Consumer borrowing in the U.S. rose more than forecast in July as non-revolving loans including those for cars climbed by the most in three years.

The $26 billion increase in credit exceeded the highest forecast in a Bloomberg survey and followed an $18.8 billion advance in June that was more than previously estimated, the Federal Reserve reported today in Washington. Non-revolving loans, which include borrowing for cars and college tuition, climbed $20.6 billion, the biggest gain since July 2011. Credit- card lending rose for a fifth straight month.

A stronger job market and rising home values are giving households the confidence to take on debt to buy big-ticket items such as motor vehicles. Banks are also becoming more willing to lend, which could encourage more consumers to boost their spending, which makes up the biggest part of the economy.

"More people are employed, the quality of jobs is slowly improving, so people are just more comfortable with their prospects," Terry Sheehan, an economist at Stone & McCarthy Research Associates in Princeton, New Jersey, said before the report. "Consumers are cautiously making more use of credit right now."

The July increase exceeded the $17.4 billion median forecast in the Bloomberg survey. Estimates of the 35 economists ranged from increases of $14 billion to $23 billion.

The report doesn't track mortgages, home-equity lines of credit and other debt secured by real estate.

The gain in credit probably extended into August as demand for cars accelerated. Motor vehicle sales soared last month to a 17.5 million annualized rate, the strongest since the beginning of 2006, according to data from Ward's Automotive Group.

Federal government lending to consumers, made up mostly of educational loans, increased $3.1 billion in July from the prior month before adjusting for seasonal variations.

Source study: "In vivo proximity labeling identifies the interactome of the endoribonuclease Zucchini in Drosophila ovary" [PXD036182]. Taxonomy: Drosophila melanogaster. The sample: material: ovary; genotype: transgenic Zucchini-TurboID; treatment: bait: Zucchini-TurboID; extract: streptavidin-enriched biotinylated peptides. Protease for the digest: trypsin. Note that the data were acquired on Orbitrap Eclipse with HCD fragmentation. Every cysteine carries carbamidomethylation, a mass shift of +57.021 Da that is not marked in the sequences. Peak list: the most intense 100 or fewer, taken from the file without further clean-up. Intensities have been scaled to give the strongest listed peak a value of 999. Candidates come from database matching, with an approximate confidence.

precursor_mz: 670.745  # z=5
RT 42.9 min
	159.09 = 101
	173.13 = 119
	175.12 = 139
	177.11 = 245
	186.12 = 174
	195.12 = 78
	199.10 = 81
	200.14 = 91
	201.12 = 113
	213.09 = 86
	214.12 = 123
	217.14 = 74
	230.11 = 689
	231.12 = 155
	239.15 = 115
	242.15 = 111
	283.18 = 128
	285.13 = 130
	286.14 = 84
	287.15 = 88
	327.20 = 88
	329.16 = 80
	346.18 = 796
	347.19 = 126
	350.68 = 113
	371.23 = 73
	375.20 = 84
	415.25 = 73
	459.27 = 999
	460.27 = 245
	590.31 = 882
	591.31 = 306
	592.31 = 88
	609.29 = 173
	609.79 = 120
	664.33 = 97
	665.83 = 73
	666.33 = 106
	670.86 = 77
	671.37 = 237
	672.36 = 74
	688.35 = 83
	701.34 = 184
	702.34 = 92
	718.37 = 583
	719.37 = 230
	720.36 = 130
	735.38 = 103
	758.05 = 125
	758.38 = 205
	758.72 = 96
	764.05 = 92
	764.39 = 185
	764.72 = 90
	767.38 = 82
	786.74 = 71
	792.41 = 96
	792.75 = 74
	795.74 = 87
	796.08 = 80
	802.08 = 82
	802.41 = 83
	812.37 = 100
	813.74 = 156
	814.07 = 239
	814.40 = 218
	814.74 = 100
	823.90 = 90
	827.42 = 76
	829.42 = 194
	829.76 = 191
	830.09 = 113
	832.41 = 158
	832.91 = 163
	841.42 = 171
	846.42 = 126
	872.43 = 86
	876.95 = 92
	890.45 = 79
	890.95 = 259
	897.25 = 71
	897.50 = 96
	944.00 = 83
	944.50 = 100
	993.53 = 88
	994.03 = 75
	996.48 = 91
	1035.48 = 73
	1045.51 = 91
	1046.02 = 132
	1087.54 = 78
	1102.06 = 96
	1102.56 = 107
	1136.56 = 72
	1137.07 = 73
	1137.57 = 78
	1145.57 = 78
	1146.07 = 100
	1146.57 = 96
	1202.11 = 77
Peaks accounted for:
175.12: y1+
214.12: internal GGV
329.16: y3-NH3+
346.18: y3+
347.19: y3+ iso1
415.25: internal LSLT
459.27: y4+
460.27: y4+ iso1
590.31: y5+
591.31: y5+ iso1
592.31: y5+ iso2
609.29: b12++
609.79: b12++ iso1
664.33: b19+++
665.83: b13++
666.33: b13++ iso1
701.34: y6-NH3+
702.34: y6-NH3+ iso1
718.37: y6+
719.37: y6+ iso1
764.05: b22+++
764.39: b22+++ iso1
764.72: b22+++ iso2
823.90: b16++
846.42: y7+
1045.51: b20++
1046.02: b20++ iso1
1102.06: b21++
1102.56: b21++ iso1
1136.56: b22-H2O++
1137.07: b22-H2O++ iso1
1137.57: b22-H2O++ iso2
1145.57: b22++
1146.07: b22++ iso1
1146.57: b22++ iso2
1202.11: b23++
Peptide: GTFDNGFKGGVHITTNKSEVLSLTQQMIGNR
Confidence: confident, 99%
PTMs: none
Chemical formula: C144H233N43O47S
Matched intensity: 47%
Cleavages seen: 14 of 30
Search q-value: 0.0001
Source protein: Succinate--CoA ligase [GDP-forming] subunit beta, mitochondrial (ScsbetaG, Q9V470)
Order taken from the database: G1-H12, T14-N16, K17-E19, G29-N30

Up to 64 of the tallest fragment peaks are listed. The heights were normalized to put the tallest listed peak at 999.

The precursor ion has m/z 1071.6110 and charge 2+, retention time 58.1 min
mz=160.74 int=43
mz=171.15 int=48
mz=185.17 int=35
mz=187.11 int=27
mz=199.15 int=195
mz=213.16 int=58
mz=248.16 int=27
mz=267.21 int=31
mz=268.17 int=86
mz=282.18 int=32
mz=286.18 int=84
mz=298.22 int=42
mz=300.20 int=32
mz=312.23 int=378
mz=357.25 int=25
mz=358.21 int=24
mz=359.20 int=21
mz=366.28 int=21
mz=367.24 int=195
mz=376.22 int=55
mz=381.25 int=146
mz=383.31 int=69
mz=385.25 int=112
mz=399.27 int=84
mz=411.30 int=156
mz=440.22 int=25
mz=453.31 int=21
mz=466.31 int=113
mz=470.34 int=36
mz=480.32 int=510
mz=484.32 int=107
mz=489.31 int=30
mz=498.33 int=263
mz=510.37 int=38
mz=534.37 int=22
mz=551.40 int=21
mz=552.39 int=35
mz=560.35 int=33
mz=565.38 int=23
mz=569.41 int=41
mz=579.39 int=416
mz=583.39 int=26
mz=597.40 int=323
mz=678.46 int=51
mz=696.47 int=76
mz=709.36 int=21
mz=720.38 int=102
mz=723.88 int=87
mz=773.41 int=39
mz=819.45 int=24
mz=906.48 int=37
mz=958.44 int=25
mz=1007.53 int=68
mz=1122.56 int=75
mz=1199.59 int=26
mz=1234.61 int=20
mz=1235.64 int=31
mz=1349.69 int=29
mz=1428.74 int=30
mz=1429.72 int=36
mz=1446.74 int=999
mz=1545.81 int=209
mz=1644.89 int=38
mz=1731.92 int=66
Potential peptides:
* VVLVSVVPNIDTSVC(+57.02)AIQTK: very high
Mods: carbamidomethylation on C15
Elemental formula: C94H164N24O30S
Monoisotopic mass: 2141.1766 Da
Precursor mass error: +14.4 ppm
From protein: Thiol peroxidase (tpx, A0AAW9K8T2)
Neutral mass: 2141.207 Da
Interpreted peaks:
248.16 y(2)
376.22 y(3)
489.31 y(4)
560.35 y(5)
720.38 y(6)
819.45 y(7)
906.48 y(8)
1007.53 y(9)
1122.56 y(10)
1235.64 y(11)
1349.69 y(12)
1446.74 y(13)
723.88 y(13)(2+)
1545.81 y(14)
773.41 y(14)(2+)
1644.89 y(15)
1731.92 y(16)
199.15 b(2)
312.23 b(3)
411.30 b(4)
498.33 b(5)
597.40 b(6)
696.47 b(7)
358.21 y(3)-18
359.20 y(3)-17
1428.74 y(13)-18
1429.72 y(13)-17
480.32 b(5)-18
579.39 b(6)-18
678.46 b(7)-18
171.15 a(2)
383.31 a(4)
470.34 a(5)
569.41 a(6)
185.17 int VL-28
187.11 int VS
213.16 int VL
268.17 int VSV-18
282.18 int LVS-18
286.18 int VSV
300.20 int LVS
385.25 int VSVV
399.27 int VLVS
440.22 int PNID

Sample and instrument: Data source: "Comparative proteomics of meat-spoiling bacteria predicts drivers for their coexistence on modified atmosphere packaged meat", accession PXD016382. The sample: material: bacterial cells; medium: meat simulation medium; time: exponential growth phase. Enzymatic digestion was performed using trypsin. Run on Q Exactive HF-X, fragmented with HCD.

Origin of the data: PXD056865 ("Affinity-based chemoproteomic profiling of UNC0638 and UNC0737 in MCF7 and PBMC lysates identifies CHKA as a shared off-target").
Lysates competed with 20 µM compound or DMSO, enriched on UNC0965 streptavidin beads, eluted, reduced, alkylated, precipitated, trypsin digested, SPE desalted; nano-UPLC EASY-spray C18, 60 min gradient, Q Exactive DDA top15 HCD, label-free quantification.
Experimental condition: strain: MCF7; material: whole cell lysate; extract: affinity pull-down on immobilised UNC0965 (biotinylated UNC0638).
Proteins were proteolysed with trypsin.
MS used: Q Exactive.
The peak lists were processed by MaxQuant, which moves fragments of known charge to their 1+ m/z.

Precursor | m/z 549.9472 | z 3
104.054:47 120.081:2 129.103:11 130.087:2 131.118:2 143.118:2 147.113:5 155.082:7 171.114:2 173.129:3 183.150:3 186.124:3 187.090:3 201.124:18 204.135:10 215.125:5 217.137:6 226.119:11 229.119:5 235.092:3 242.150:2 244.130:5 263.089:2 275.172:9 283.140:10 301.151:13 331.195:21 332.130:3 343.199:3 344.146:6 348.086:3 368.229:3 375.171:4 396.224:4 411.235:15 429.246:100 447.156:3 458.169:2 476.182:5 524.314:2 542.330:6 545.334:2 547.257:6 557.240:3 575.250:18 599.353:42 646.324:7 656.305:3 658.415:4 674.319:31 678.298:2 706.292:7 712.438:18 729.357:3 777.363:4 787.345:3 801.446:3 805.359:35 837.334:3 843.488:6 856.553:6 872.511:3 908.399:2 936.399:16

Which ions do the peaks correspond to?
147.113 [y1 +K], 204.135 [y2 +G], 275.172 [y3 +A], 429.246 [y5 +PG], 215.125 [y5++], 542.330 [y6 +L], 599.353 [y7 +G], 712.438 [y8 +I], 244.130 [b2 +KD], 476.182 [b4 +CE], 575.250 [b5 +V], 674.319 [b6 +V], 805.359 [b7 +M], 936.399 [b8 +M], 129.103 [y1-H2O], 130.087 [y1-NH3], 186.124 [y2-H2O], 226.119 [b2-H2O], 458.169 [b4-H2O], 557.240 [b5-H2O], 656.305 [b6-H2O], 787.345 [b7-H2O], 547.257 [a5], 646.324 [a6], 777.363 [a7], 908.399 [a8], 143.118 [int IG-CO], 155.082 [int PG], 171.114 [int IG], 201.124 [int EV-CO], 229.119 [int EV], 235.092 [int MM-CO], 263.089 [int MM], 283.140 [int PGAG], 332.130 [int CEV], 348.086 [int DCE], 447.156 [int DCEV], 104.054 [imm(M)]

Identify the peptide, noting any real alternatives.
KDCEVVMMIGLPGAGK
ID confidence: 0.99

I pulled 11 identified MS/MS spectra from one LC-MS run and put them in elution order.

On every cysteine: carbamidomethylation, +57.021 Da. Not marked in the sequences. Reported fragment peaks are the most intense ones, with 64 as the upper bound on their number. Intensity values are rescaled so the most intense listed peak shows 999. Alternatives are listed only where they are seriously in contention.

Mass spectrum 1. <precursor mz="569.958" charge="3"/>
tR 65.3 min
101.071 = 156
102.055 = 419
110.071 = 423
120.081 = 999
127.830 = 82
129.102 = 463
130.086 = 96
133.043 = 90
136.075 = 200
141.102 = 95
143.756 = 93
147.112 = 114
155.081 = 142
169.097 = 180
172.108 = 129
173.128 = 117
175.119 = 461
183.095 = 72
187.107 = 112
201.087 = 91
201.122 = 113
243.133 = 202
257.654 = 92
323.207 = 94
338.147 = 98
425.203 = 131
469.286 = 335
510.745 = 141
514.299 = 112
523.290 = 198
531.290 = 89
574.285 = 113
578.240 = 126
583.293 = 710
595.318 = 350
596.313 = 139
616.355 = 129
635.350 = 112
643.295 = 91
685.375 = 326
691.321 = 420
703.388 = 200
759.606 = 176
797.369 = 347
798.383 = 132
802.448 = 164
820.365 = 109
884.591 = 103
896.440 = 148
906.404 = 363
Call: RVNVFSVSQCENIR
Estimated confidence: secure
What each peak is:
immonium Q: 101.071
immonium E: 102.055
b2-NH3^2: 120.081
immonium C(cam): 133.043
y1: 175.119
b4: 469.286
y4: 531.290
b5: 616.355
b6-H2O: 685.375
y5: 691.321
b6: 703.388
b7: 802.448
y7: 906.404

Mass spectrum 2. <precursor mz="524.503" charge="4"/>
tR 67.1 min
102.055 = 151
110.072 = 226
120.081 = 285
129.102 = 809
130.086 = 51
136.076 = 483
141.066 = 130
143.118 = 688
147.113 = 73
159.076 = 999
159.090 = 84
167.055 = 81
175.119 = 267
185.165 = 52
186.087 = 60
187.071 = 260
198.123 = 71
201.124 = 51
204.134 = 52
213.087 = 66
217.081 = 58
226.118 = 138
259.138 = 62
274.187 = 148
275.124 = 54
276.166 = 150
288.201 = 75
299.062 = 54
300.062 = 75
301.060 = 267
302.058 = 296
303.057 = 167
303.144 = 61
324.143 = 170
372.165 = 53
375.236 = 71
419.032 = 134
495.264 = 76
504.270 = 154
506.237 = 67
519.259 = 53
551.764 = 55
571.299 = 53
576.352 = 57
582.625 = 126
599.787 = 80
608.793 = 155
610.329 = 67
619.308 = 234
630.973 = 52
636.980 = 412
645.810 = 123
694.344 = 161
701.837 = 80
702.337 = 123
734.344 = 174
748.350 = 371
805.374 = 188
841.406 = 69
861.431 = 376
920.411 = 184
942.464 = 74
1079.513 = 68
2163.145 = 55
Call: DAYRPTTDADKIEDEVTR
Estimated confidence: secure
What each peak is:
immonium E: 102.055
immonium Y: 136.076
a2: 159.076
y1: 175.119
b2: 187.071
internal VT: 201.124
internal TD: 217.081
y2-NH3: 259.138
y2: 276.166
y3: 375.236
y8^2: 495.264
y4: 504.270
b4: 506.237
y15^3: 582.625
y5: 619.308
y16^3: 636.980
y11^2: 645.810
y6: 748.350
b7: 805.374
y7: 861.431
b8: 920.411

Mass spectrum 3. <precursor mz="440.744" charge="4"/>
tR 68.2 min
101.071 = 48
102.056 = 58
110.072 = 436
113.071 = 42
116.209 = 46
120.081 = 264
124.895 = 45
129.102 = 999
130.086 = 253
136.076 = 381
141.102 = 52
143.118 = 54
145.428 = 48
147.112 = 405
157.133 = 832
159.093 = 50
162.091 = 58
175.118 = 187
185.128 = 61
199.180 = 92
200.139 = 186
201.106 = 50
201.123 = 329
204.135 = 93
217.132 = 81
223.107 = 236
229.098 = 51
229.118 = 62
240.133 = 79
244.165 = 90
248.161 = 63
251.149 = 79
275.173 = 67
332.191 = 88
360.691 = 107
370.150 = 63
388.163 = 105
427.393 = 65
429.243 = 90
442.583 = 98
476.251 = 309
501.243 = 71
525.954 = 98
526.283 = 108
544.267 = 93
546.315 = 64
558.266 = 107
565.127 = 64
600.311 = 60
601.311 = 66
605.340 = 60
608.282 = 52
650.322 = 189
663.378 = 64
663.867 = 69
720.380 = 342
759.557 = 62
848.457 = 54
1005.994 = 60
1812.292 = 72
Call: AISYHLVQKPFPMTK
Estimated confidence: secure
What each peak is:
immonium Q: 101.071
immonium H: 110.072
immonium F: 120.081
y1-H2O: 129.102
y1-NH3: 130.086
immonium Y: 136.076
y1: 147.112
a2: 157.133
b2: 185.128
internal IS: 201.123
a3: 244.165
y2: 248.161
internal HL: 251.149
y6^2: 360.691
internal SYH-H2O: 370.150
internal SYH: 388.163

Revolving credit, which includes credit-card balances, rose $5.4 billion after a $1.8 billion June increase, today's figures showed. Credit card use has increased five straight months, the longest such stretch since the period ended April 2008.

Some banks are showing a greater willingness to extend credit cards and finance car purchases amid growing demand and rising competition, according to a quarterly Fed survey of senior loan officers released Aug. 4.

Better access to credit will help spur gains in the housing industry as well.

"We continue to hear some positive comments about some loosening of underwriting guidelines," Larry Sorsby, chief financial officer at Hovnanian Enterprises Inc., a Red Bank, New Jersey-based homebuilder, said on a Sept. 4 earnings call. Even so, "I would say it's really around the edges and fringe and hasn't had much significant impact on underwriting the entry level buyer at this stage."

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